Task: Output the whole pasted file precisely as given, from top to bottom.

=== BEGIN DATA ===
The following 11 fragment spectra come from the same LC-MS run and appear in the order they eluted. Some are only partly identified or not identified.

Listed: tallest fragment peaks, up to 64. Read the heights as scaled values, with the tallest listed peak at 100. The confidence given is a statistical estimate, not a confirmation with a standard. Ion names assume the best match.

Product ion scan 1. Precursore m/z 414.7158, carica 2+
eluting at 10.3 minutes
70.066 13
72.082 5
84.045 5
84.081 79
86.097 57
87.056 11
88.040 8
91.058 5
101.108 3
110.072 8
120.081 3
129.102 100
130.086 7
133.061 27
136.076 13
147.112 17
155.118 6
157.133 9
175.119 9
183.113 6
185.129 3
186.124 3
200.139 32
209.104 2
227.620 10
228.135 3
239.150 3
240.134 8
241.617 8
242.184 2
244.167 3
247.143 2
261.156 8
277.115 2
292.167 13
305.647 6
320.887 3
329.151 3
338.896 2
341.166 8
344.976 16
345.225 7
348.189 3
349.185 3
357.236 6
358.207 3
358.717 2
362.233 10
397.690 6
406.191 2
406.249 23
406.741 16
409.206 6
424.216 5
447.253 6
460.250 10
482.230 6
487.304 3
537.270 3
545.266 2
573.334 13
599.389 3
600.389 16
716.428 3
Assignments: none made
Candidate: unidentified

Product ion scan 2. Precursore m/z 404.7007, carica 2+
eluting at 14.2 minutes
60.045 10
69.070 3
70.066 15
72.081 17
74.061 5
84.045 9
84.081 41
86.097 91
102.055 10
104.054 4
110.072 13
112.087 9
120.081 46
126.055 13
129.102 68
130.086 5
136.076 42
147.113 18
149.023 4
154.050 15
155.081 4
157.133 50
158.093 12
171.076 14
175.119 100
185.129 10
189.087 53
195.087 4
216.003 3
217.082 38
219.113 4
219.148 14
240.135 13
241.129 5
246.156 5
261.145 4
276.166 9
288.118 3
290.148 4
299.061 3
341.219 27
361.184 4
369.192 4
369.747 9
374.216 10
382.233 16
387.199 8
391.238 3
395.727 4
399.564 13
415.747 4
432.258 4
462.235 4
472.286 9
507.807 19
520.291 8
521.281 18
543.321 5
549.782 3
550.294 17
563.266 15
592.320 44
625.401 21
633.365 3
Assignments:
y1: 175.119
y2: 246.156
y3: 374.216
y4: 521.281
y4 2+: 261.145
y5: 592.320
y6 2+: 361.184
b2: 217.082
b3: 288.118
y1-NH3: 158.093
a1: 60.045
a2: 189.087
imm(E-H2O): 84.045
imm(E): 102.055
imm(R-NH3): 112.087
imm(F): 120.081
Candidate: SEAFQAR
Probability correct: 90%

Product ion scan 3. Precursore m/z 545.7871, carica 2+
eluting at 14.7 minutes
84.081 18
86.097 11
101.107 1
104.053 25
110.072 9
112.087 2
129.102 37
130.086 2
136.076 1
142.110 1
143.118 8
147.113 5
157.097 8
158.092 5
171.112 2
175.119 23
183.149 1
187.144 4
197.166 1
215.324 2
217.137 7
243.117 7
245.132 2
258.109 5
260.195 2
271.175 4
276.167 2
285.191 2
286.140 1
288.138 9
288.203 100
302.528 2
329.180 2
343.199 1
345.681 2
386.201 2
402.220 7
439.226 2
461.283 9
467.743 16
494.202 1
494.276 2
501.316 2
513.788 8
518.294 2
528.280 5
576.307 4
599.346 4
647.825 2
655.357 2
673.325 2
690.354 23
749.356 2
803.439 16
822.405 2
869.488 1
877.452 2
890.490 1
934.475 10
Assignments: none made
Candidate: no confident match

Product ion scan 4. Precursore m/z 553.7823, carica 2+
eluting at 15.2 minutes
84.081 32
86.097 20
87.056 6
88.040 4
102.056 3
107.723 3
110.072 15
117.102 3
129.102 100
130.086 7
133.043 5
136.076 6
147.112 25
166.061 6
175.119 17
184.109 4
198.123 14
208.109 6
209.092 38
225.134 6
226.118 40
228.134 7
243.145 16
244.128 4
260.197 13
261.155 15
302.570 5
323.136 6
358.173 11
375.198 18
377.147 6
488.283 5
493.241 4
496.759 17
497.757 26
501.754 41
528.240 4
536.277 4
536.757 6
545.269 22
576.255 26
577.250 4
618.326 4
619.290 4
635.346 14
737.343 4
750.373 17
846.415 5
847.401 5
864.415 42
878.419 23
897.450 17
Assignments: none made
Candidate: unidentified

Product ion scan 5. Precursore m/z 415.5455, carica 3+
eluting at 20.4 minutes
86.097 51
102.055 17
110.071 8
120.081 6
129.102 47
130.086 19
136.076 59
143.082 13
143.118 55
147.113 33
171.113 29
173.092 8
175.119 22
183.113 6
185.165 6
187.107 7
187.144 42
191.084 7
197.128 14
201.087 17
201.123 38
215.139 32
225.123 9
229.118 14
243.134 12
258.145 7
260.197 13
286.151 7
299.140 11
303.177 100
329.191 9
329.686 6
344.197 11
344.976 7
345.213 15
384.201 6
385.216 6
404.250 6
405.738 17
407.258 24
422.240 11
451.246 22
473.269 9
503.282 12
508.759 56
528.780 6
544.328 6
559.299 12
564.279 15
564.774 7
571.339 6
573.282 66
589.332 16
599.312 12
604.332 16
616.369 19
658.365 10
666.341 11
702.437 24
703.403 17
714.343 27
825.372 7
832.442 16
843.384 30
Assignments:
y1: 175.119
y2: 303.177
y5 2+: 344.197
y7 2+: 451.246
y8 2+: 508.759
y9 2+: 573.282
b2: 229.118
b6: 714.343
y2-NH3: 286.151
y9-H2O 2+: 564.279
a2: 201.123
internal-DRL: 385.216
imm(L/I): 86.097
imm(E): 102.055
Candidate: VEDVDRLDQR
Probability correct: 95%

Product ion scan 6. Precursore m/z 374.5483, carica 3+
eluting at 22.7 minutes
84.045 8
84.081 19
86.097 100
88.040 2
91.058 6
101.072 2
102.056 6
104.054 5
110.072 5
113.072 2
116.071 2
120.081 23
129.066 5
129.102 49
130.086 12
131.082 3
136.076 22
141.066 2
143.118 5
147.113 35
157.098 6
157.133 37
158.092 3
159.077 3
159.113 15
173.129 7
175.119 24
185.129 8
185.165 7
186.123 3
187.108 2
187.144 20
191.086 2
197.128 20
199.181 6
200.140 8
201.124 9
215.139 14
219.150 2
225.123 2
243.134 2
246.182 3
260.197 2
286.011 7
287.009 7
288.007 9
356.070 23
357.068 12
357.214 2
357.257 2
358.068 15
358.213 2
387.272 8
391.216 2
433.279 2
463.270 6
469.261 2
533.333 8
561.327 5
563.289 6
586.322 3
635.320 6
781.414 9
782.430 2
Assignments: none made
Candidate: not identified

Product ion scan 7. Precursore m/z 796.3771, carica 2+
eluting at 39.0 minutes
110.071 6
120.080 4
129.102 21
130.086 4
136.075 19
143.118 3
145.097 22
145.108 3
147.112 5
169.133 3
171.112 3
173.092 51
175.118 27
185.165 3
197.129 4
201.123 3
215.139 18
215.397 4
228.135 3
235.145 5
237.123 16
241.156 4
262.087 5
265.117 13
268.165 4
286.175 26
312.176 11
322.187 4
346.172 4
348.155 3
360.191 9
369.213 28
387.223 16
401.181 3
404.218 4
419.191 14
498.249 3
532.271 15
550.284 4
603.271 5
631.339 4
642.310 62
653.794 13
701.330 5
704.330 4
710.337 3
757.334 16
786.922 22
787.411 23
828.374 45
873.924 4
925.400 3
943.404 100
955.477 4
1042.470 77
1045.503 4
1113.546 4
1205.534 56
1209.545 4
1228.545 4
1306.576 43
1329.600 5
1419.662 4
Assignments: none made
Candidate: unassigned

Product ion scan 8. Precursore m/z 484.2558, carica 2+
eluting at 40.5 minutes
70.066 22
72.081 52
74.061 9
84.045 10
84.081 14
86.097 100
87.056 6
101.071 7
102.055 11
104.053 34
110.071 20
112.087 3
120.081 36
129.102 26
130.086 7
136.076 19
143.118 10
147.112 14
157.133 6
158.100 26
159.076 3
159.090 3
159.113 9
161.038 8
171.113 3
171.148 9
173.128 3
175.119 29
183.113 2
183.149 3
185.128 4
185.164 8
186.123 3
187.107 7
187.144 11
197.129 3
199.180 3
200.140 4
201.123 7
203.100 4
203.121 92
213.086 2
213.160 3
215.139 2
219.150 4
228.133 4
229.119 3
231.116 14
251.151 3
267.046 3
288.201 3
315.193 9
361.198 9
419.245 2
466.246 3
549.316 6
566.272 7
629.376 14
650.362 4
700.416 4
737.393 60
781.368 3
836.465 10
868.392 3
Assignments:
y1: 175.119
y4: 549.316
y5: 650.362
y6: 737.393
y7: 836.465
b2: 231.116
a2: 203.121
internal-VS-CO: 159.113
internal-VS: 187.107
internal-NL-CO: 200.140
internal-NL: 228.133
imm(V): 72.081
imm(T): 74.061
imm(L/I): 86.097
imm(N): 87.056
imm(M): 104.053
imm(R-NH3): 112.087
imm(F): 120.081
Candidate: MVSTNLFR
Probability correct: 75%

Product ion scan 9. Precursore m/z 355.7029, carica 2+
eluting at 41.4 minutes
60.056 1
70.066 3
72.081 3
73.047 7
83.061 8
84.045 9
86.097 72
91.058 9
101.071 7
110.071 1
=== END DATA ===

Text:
The following 11 fragment spectra come from the same LC-MS run and appear in the order they eluted. Some are only partly identified or not identified.

Listed: tallest fragment peaks, up to 64. Read the heights as scaled values, with the tallest listed peak at 100. The confidence given is a statistical estimate, not a confirmation with a standard. Ion names assume the best match.

Product ion scan 1. Precursore m/z 414.7158, carica 2+
eluting at 10.3 minutes
70.066 13
72.082 5
84.045 5
84.081 79
86.097 57
87.056 11
88.040 8
91.058 5
101.108 3
110.072 8
120.081 3
129.102 100
130.086 7
133.061 27
136.076 13
147.112 17
155.118 6
157.133 9
175.119 9
183.113 6
185.129 3
186.124 3
200.139 32
209.104 2
227.620 10
228.135 3
239.150 3
240.134 8
241.617 8
242.184 2
244.167 3
247.143 2
261.156 8
277.115 2
292.167 13
305.647 6
320.887 3
329.151 3
338.896 2
341.166 8
344.976 16
345.225 7
348.189 3
349.185 3
357.236 6
358.207 3
358.717 2
362.233 10
397.690 6
406.191 2
406.249 23
406.741 16
409.206 6
424.216 5
447.253 6
460.250 10
482.230 6
487.304 3
537.270 3
545.266 2
573.334 13
599.389 3
600.389 16
716.428 3
Assignments: none made
Candidate: unidentified

Product ion scan 2. Precursore m/z 404.7007, carica 2+
eluting at 14.2 minutes
60.045 10
69.070 3
70.066 15
72.081 17
74.061 5
84.045 9
84.081 41
86.097 91
102.055 10
104.054 4
110.072 13
112.087 9
120.081 46
126.055 13
129.102 68
130.086 5
136.076 42
147.113 18
149.023 4
154.050 15
155.081 4
157.133 50
158.093 12
171.076 14
175.119 100
185.129 10
189.087 53
195.087 4
216.003 3
217.082 38
219.113 4
219.148 14
240.135 13
241.129 5
246.156 5
261.145 4
276.166 9
288.118 3
290.148 4
299.061 3
341.219 27
361.184 4
369.192 4
369.747 9
374.216 10
382.233 16
387.199 8
391.238 3
395.727 4
399.564 13
415.747 4
432.258 4
462.235 4
472.286 9
507.807 19
520.291 8
521.281 18
543.321 5
549.782 3
550.294 17
563.266 15
592.320 44
625.401 21
633.365 3
Assignments:
y1: 175.119
y2: 246.156
y3: 374.216
y4: 521.281
y4 2+: 261.145
y5: 592.320
y6 2+: 361.184
b2: 217.082
b3: 288.118
y1-NH3: 158.093
a1: 60.045
a2: 189.087
imm(E-H2O): 84.045
imm(E): 102.055
imm(R-NH3): 112.087
imm(F): 120.081
Candidate: SEAFQAR
Probability correct: 90%

Product ion scan 3. Precursore m/z 545.7871, carica 2+
eluting at 14.7 minutes
84.081 18
86.097 11
101.107 1
104.053 25
110.072 9
112.087 2
129.102 37
130.086 2
136.076 1
142.110 1
143.118 8
147.113 5
157.097 8
158.092 5
171.112 2
175.119 23
183.149 1
187.144 4
197.166 1
215.324 2
217.137 7
243.117 7
245.132 2
258.109 5
260.195 2
271.175 4
276.167 2
285.191 2
286.140 1
288.138 9
288.203 100
302.528 2
329.180 2
343.199 1
345.681 2
386.201 2
402.220 7
439.226 2
461.283 9
467.743 16
494.202 1
494.276 2
501.316 2
513.788 8
518.294 2
528.280 5
576.307 4
599.346 4
647.825 2
655.357 2
673.325 2
690.354 23
749.356 2
803.439 16
822.405 2
869.488 1
877.452 2
890.490 1
934.475 10
Assignments: none made
Candidate: no confident match

Product ion scan 4. Precursore m/z 553.7823, carica 2+
eluting at 15.2 minutes
84.081 32
86.097 20
87.056 6
88.040 4
102.056 3
107.723 3
110.072 15
117.102 3
129.102 100
130.086 7
133.043 5
136.076 6
147.112 25
166.061 6
175.119 17
184.109 4
198.123 14
208.109 6
209.092 38
225.134 6
226.118 40
228.134 7
243.145 16
244.128 4
260.197 13
261.155 15
302.570 5
323.136 6
358.173 11
375.198 18
377.147 6
488.283 5
493.241 4
496.759 17
497.757 26
501.754 41
528.240 4
536.277 4
536.757 6
545.269 22
576.255 26
577.250 4
618.326 4
619.290 4
635.346 14
737.343 4
750.373 17
846.415 5
847.401 5
864.415 42
878.419 23
897.450 17
Assignments: none made
Candidate: unidentified

Product ion scan 5. Precursore m/z 415.5455, carica 3+
eluting at 20.4 minutes
86.097 51
102.055 17
110.071 8
120.081 6
129.102 47
130.086 19
136.076 59
143.082 13
143.118 55
147.113 33
171.113 29
173.092 8
175.119 22
183.113 6
185.165 6
187.107 7
187.144 42
191.084 7
197.128 14
201.087 17
201.123 38
215.139 32
225.123 9
229.118 14
243.134 12
258.145 7
260.197 13
286.151 7
299.140 11
303.177 100
329.191 9
329.686 6
344.197 11
344.976 7
345.213 15
384.201 6
385.216 6
404.250 6
405.738 17
407.258 24
422.240 11
451.246 22
473.269 9
503.282 12
508.759 56
528.780 6
544.328 6
559.299 12
564.279 15
564.774 7
571.339 6
573.282 66
589.332 16
599.312 12
604.332 16
616.369 19
658.365 10
666.341 11
702.437 24
703.403 17
714.343 27
825.372 7
832.442 16
843.384 30
Assignments:
y1: 175.119
y2: 303.177
y5 2+: 344.197
y7 2+: 451.246
y8 2+: 508.759
y9 2+: 573.282
b2: 229.118
b6: 714.343
y2-NH3: 286.151
y9-H2O 2+: 564.279
a2: 201.123
internal-DRL: 385.216
imm(L/I): 86.097
imm(E): 102.055
Candidate: VEDVDRLDQR
Probability correct: 95%

Product ion scan 6. Precursore m/z 374.5483, carica 3+
eluting at 22.7 minutes
84.045 8
84.081 19
86.097 100
88.040 2
91.058 6
101.072 2
102.056 6
104.054 5
110.072 5
113.072 2
116.071 2
120.081 23
129.066 5
129.102 49
130.086 12
131.082 3
136.076 22
141.066 2
143.118 5
147.113 35
157.098 6
157.133 37
158.092 3
159.077 3
159.113 15
173.129 7
175.119 24
185.129 8
185.165 7
186.123 3
187.108 2
187.144 20
191.086 2
197.128 20
199.181 6
200.140 8
201.124 9
215.139 14
219.150 2
225.123 2
243.134 2
246.182 3
260.197 2
286.011 7
287.009 7
288.007 9
356.070 23
357.068 12
357.214 2
357.257 2
358.068 15
358.213 2
387.272 8
391.216 2
433.279 2
463.270 6
469.261 2
533.333 8
561.327 5
563.289 6
586.322 3
635.320 6
781.414 9
782.430 2
Assignments: none made
Candidate: not identified

Product ion scan 7. Precursore m/z 796.3771, carica 2+
eluting at 39.0 minutes
110.071 6
120.080 4
129.102 21
130.086 4
136.075 19
143.118 3
145.097 22
145.108 3
147.112 5
169.133 3
171.112 3
173.092 51
175.118 27
185.165 3
197.129 4
201.123 3
215.139 18
215.397 4
228.135 3
235.145 5
237.123 16
241.156 4
262.087 5
265.117 13
268.165 4
286.175 26
312.176 11
322.187 4
346.172 4
348.155 3
360.191 9
369.213 28
387.223 16
401.181 3
404.218 4
419.191 14
498.249 3
532.271 15
550.284 4
603.271 5
631.339 4
642.310 62
653.794 13
701.330 5
704.330 4
710.337 3
757.334 16
786.922 22
787.411 23
828.374 45
873.924 4
925.400 3
943.404 100
955.477 4
1042.470 77
1045.503 4
1113.546 4
1205.534 56
1209.545 4
1228.545 4
1306.576 43
1329.600 5
1419.662 4
Assignments: none made
Candidate: unassigned

Product ion scan 8. Precursore m/z 484.2558, carica 2+
eluting at 40.5 minutes
70.066 22
72.081 52
74.061 9
84.045 10
84.081 14
86.097 100
87.056 6
101.071 7
102.055 11
104.053 34
110.071 20
112.087 3
120.081 36
129.102 26
130.086 7
136.076 19
143.118 10
147.112 14
157.133 6
158.100 26
159.076 3
159.090 3
159.113 9
161.038 8
171.113 3
171.148 9
173.128 3
175.119 29
183.113 2
183.149 3
185.128 4
185.164 8
186.123 3
187.107 7
187.144 11
197.129 3
199.180 3
200.140 4
201.123 7
203.100 4
203.121 92
213.086 2
213.160 3
215.139 2
219.150 4
228.133 4
229.119 3
231.116 14
251.151 3
267.046 3
288.201 3
315.193 9
361.198 9
419.245 2
466.246 3
549.316 6
566.272 7
629.376 14
650.362 4
700.416 4
737.393 60
781.368 3
836.465 10
868.392 3
Assignments:
y1: 175.119
y4: 549.316
y5: 650.362
y6: 737.393
y7: 836.465
b2: 231.116
a2: 203.121
internal-VS-CO: 159.113
internal-VS: 187.107
internal-NL-CO: 200.140
internal-NL: 228.133
imm(V): 72.081
imm(T): 74.061
imm(L/I): 86.097
imm(N): 87.056
imm(M): 104.053
imm(R-NH3): 112.087
imm(F): 120.081
Candidate: MVSTNLFR
Probability correct: 75%

Product ion scan 9. Precursore m/z 355.7029, carica 2+
eluting at 41.4 minutes
60.056 1
70.066 3
72.081 3
73.047 7
83.061 8
84.045 9
86.097 72
91.058 9
101.071 7
110.071 1